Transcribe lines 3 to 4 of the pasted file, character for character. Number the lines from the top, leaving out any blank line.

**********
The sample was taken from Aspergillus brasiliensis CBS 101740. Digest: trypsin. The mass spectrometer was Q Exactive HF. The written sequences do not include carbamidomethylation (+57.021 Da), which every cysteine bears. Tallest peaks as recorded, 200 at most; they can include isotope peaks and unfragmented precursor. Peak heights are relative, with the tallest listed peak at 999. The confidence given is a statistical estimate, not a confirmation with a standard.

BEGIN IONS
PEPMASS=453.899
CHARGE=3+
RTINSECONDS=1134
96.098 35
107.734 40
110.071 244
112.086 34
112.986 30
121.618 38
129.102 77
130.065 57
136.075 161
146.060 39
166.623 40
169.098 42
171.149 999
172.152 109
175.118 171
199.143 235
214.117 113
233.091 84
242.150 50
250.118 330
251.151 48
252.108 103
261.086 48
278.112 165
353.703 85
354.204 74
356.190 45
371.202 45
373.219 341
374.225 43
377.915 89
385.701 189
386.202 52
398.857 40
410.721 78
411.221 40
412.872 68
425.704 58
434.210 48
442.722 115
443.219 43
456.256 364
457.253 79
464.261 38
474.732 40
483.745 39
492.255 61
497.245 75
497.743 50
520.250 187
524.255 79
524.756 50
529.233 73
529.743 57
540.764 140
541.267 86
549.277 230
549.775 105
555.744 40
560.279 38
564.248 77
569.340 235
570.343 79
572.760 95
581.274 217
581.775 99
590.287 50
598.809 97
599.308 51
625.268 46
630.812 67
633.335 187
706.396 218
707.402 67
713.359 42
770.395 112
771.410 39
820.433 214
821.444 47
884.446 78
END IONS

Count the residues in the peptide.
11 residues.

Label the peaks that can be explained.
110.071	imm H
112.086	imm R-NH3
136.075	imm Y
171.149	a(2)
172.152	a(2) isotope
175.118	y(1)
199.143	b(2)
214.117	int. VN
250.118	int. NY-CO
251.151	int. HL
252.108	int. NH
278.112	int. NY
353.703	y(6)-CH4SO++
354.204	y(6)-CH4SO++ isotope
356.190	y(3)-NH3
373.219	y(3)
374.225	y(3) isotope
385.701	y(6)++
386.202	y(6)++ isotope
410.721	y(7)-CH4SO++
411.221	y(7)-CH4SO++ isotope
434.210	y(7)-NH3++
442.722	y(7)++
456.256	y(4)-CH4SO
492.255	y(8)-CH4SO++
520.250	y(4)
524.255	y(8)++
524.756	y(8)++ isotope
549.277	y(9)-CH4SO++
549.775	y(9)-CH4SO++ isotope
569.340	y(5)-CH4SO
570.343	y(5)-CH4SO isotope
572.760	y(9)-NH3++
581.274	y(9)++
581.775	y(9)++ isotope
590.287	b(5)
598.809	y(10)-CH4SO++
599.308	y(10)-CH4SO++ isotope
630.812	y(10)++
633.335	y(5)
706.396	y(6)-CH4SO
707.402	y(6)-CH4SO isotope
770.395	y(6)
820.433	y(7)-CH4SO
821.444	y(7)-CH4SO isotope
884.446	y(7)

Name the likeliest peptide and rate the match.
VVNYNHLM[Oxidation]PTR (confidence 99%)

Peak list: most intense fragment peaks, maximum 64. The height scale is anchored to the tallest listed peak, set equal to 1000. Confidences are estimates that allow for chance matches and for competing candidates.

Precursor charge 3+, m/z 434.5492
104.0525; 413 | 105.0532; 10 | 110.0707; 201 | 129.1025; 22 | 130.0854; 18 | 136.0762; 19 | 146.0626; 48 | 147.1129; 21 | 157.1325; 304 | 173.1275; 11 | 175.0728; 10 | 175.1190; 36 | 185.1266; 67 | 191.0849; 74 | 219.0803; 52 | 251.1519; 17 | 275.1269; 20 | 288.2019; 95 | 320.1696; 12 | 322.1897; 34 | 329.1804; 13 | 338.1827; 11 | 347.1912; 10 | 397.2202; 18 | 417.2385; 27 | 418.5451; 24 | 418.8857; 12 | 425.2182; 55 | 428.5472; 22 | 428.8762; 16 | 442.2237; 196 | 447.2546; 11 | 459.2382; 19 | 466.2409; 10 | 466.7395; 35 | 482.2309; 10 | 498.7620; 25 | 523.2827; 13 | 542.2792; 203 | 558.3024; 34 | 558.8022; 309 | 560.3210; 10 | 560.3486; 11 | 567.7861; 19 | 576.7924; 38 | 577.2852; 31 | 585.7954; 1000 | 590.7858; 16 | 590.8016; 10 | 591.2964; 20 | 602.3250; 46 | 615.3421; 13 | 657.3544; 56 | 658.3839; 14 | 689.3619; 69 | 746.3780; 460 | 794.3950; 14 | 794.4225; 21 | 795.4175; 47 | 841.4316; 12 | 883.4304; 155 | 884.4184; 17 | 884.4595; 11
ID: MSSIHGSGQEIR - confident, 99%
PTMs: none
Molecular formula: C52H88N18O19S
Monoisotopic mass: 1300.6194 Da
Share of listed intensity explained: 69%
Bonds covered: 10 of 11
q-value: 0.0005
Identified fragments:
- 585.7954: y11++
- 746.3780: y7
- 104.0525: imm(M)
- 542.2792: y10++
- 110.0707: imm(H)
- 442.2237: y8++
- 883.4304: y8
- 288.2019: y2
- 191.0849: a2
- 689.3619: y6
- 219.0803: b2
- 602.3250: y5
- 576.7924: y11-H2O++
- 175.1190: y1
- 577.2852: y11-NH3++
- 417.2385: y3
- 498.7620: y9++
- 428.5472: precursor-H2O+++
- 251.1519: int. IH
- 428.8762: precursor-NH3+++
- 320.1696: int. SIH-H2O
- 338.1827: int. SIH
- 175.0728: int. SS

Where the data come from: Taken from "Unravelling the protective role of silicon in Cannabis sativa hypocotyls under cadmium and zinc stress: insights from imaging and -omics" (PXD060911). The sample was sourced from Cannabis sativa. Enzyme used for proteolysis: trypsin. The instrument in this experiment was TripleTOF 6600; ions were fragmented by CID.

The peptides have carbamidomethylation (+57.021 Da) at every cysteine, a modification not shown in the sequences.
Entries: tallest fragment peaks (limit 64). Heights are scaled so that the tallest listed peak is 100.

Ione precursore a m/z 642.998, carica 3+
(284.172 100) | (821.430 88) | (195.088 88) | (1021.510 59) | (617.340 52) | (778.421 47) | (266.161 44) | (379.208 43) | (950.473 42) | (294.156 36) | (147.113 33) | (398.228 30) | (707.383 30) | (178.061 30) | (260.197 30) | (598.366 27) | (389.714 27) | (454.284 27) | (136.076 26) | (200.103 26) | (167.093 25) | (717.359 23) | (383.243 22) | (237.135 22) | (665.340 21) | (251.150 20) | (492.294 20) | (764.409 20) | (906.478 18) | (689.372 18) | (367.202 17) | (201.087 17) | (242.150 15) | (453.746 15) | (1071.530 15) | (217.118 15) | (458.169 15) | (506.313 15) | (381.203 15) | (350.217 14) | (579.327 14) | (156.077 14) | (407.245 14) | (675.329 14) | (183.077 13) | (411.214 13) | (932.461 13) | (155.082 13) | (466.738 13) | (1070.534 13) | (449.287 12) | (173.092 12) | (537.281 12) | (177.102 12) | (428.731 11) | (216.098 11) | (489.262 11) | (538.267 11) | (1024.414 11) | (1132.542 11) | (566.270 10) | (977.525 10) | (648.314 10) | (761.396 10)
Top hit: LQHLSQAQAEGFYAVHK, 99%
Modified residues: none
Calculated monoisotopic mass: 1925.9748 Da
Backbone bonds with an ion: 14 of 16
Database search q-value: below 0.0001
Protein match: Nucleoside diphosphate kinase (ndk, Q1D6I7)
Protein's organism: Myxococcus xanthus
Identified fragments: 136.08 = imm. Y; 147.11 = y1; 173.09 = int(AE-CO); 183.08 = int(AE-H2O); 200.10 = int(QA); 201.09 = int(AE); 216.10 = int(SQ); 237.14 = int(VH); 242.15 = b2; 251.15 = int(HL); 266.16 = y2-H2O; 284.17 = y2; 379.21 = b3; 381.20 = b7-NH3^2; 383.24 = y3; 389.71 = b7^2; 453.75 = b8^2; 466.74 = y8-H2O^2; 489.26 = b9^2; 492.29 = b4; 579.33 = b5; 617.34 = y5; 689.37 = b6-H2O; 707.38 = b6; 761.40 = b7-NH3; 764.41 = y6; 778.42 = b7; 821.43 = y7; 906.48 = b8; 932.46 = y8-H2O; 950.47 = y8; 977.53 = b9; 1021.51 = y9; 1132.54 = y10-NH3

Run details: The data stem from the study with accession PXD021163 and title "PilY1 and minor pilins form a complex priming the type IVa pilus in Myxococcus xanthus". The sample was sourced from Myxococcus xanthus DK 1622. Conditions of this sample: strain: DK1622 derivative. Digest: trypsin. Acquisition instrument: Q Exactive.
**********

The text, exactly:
PEPMASS=453.899
CHARGE=3+